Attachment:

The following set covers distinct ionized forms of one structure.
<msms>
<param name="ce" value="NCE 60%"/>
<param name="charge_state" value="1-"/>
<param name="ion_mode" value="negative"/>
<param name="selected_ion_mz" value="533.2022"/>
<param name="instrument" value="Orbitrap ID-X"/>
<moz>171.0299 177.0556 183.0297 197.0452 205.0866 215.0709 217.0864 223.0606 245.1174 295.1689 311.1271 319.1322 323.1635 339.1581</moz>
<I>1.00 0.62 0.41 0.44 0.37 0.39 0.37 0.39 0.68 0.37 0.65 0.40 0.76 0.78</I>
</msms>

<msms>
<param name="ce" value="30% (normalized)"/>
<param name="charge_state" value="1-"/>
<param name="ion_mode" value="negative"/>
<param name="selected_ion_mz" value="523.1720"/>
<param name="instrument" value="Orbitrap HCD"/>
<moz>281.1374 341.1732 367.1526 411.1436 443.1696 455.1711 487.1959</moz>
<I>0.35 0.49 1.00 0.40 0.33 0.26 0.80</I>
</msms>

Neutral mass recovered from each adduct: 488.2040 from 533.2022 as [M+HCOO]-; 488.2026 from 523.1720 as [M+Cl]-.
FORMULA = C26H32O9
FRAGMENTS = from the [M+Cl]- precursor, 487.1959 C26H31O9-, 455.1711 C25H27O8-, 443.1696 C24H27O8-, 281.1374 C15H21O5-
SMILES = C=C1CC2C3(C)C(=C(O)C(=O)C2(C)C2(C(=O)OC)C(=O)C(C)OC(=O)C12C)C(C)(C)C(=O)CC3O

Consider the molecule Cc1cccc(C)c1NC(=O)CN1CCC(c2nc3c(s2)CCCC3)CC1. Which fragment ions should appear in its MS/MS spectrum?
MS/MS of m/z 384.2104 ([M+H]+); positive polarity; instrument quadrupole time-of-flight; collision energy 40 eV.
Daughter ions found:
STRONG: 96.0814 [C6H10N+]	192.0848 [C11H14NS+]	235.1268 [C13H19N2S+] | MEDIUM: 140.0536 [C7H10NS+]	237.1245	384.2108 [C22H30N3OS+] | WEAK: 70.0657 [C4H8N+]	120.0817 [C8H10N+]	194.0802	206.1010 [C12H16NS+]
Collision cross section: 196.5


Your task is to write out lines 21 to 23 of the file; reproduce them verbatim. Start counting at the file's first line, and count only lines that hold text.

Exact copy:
FORMULA = C26H32O9
FRAGMENTS = from the [M+Cl]- precursor, 487.1959 C26H31O9-, 455.1711 C25H27O8-, 443.1696 C24H27O8-, 281.1374 C15H21O5-
SMILES = C=C1CC2C3(C)C(=C(O)C(=O)C2(C)C2(C(=O)OC)C(=O)C(C)OC(=O)C12C)C(C)(C)C(=O)CC3O